The coastline of Norway is surely one of the most beautiful places on Earth, an ice-carved fairyland of filigree peaks, sheer-sided cliffs, glistening glaciers and tumbling waterfalls, all reflected in depthless fjords.
The best way to see it is from the water, and one name is virtually synonymous with sea travel in the region: Hurtigruten. For almost 125 years the company has plied the 1,200-mile route from Bergen around the North Cape to Kirkenes near the Russian border, forming a lifeline to dozens of seafaring communities large and small.
“Plied” is still the right word, because Hurtigruten’s fleet remains the major carrier of freight and people between many of the 34 ports on its route. Every day a Hurtigruten ship sails from Bergen on the 12-day round trip. Now they carry cruise passengers in full style and luxury, but there’s still the extra frisson of knowing you’re on a “real” journey to real places with real people, just as it was in the heyday of transatlantic liners or the Orient Express.
Although summer is the most popular season, real connoisseurs will tell you that Arctic Norway’s winter profile can be just as beautiful – when mountains and forests are hushed by fresh-fallen snow, turned briefly to gold by the fleeting Arctic sunrise, and the lights of coastal villages are reflected in the fjords like glowing embers in the twilight.
Most captivating of all are the Northern Lights, an iridescent panoply of neon-like light formations resembling anything from a silent firework display to a giant lava lamp. They’re only visible after dusk, so Norway’s long Arctic nights are the prime time to see them, and once you have, you’ll never forget.
No one can predict when the Lights will appear – that’s part of their appeal. But when they do a Hurtigruten ship is about the best place to be. The sharp-eyed crew will alert you as soon as they spot anything, and then you’ll have a ring-side view, far from the light pollution of big towns and with the ship’s own lights deliberately kept to a minimum – unlike the “Blackpool Illuminations” approach seemingly favoured by some of the larger cruise lines.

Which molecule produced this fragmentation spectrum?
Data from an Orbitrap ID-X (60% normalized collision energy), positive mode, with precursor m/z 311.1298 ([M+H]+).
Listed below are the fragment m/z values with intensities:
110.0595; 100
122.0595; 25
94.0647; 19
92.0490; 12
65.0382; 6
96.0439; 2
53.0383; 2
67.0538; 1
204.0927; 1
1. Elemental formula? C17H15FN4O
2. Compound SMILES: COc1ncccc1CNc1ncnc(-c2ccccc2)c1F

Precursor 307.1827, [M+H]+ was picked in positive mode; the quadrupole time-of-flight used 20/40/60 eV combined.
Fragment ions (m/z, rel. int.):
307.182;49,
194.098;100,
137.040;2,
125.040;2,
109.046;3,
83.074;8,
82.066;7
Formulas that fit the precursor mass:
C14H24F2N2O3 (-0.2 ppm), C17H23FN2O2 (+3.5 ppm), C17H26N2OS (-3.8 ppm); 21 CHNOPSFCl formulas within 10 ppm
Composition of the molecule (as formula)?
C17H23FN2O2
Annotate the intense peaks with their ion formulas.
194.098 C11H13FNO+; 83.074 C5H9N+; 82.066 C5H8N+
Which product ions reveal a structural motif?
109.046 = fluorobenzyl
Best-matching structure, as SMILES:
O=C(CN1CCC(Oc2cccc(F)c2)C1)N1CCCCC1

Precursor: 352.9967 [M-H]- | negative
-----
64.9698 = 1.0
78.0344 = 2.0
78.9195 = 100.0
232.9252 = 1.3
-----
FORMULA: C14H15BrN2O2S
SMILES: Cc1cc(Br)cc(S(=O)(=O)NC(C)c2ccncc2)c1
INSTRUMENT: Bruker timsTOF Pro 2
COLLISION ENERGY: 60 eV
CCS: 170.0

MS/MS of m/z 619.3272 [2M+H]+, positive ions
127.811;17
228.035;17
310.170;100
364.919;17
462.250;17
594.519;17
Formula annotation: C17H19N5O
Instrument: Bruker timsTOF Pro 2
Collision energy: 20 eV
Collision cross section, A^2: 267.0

And you don’t have to worry about the expense of special excursions, or freezing toes in snowy fields, not when you have an attentive steward to hand and the prospect of a warm stateroom when the curtain falls.
Twenty-two of Hurtigruten’s 34 ports of call are within the Arctic Circle, where the Lights are strongest, and you stand a good chance of seeing them several times. In fact, the chances are so good that if they don’t show at all during a full, 12-day cruise between October and March, Hurtigruten will give you a free six or seven-day cruise in recompense. As far as we know, there isn’t another cruise operator that does this.
When the Lights are out, Hurtigruten can find plenty else for you to enjoy. The company’s onboard expedition teams have an unsurpassed knowledge of the region and throughout the year they organise more than 90 different excursions that will help you experience Norway like a local.
Winter highlights include meeting Sámi reindeer herders near Tromso, a Viking feast at Stamsund, ice fishing for crab in Kristiansund, horse riding on the beaches of beautiful Lofoten Island, and numerous opportunities to explore the wintry landscape by snowmobile, husky sled and snowshoe.
Winter is also a great time to sample northern Norway’s fresh Arctic seafood, with cod, char, salmon, scallops and king crab all in season, along with moose, grouse and reindeer. Hurtigruten’s fine dining experience, Norway’s Coastal Kitchen, ensures you get the widest possible choice, with fresh, farm-to-fork local cuisine and menus changing every day.
If you don’t have time for the full, 12-day round trip (Hurtigruten’s Classic Round Voyage) the company also offers five, six and eight-day slices of the route. And with charter flights from a dozen UK airports, Hurtigruten also makes light of joining your ship.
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Image Credit: ØLE C. SALOMONSEN, VIDAR LYSNES